HOST: Earlier this year, Uzbeks celebrated their 10th year of independence from the Soviet Union. But they had fewer causes for celebration than for anxiety.
FIONA HILL: Serious economic decline, the increase of very serious social problems, and a great deal of political instability.
HOST: Fiona Hill, a central asia expert at the Brookings Institution in Washington, says these five countries [Uzbekistan, Kazakhstan, Turkmenistan, Kyrgystan, and Tajikistan] deeply distressed each other.
FIONA HILL: Uzbekistan has actually started to mine its border with Tajikistan and Kyrgyzstan. There have actually been a number of Tajik and Kyrgen civilians killed by mines, just crossing over the border for routine visits to relatives, or tending livestock. On the Uzbek/Turkmen border, there have also been a series of problems, people crossing the border shot and similarly with Uzbekistan and Kazakhstan, in fact, over the last several years, all of the borders have become increasingly fortified.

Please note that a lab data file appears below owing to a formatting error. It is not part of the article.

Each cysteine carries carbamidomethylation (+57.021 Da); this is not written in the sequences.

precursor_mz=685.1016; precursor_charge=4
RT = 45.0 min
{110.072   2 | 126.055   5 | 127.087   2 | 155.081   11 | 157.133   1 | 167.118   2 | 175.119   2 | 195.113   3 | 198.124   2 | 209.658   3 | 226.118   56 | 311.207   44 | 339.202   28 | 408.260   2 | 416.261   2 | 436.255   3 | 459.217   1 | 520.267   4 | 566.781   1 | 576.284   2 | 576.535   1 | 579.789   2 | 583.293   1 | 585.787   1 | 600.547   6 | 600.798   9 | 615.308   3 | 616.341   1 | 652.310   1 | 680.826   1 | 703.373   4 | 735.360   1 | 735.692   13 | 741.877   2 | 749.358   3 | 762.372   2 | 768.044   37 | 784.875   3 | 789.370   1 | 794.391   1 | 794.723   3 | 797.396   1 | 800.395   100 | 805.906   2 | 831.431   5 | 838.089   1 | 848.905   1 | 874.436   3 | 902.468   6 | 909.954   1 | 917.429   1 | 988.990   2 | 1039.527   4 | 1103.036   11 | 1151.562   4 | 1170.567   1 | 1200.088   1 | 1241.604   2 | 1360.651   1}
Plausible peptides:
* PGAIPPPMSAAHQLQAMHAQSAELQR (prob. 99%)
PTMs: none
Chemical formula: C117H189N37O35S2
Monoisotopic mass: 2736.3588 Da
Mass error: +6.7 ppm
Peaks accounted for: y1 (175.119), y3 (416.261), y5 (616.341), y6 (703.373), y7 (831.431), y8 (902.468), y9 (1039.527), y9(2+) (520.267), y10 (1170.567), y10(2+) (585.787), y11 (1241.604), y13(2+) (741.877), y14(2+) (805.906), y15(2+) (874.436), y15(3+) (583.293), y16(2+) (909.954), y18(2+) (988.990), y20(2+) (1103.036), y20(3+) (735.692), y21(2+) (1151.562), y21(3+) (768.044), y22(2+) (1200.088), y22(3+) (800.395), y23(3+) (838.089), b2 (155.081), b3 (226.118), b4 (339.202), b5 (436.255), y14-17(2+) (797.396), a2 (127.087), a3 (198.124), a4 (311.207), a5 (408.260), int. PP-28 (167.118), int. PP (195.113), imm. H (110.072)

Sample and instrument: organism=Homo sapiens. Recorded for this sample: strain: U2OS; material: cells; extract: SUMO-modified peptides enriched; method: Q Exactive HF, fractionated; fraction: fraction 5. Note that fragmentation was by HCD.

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[Trump] didn't say one word about Ukraine and he had to be briefed on this stuff. The only person to say that the United States says the annexation of Crimea wasn't legal and disagrees with Russia was the president of Russia. The overall contrast [with Trump's criticisms of German Chancellor Angela Merkel, British Prime Minister Theresa May, and the EU earlier in the trip] coupled with Trump's inability to say Russia had done anything to contribute to the downturn of US-Russia relations, either way it's scary. Either he forgot there's a problem or he wasn't willing. He would have had no problem listing his grievances against Germany, but against Putin, he's not capable of saying anything.